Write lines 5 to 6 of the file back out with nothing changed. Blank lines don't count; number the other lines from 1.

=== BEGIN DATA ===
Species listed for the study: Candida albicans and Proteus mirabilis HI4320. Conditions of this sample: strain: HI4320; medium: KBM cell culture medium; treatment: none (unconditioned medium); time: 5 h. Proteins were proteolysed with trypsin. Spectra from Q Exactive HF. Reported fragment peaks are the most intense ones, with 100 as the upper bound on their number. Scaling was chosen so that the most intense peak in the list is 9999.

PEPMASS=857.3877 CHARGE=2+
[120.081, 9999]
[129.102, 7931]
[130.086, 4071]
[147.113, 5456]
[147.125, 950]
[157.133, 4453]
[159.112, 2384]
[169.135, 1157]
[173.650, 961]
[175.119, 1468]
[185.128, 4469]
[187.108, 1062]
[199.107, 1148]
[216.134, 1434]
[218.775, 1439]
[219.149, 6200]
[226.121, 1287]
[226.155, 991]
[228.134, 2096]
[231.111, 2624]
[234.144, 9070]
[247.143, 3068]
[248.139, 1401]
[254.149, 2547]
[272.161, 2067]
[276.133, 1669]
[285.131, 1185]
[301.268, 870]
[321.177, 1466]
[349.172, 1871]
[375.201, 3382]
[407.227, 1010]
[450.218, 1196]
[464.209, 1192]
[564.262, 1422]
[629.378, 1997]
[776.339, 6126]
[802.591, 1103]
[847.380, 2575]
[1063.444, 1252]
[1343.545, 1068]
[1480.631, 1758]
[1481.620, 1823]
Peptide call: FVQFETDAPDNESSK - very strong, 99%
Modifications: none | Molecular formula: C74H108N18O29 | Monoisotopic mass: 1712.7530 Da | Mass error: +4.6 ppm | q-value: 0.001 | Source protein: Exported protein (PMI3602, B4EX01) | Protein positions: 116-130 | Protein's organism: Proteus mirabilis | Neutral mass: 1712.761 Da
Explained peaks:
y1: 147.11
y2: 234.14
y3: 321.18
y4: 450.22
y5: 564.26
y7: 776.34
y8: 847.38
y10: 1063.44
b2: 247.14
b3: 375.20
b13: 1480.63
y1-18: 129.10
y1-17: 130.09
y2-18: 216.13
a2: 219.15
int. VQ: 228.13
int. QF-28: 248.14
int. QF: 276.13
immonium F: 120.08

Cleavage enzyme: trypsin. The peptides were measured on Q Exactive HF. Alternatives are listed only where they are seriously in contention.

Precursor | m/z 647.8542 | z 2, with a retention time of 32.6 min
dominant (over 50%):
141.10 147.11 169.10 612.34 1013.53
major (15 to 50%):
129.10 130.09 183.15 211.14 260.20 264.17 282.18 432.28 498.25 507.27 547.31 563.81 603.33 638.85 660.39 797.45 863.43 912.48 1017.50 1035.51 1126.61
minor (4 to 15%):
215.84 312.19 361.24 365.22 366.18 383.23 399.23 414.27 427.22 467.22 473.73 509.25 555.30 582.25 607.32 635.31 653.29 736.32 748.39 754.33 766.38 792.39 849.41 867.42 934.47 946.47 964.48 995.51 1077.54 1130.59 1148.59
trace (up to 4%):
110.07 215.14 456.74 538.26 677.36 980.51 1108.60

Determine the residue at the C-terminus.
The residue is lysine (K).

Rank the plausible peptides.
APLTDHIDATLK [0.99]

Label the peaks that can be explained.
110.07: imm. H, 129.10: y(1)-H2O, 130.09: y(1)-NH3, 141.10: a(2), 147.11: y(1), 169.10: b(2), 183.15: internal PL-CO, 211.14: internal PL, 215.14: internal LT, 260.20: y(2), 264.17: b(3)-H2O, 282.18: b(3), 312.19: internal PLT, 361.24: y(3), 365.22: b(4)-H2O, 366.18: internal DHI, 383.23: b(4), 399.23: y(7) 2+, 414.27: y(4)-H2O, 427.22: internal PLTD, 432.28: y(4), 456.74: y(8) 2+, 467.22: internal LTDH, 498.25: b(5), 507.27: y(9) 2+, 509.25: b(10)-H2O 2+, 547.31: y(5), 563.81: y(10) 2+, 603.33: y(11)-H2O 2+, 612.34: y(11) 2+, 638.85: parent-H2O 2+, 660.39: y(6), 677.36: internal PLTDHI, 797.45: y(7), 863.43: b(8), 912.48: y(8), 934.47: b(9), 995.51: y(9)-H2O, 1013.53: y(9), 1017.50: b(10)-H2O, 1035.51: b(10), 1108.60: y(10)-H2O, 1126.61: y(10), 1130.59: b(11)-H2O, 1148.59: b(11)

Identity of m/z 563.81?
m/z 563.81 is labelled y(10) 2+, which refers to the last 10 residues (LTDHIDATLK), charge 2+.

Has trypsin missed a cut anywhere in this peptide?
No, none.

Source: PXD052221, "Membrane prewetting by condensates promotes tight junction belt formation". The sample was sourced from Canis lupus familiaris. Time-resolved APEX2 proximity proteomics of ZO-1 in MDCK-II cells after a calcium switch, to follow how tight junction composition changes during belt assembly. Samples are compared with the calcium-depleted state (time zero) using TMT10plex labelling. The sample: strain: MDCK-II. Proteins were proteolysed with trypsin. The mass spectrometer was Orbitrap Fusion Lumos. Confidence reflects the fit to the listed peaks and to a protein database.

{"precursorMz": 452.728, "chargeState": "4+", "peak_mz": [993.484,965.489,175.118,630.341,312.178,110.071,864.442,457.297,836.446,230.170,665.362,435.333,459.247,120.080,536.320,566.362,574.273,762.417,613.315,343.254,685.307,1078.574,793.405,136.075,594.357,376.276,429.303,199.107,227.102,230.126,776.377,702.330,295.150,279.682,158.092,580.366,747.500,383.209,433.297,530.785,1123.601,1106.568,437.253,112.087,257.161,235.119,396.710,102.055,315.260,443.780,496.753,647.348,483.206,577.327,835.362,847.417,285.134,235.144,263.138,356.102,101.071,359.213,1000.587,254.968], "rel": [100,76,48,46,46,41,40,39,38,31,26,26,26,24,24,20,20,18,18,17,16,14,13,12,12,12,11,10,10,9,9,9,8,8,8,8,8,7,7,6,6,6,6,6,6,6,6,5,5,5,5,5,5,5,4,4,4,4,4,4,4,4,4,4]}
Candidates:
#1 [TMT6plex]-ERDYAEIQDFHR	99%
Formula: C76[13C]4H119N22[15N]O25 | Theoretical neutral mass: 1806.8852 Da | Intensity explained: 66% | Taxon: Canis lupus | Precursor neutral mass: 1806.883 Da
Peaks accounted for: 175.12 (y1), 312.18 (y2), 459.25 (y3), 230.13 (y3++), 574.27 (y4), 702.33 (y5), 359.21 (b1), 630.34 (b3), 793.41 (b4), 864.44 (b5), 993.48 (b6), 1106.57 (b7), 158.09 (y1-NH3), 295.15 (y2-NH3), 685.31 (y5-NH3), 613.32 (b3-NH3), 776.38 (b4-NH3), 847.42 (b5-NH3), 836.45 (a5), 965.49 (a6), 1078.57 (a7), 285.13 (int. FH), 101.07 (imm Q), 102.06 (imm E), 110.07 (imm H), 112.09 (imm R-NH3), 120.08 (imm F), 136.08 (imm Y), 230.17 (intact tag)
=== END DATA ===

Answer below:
[130.086, 4071]
[147.113, 5456]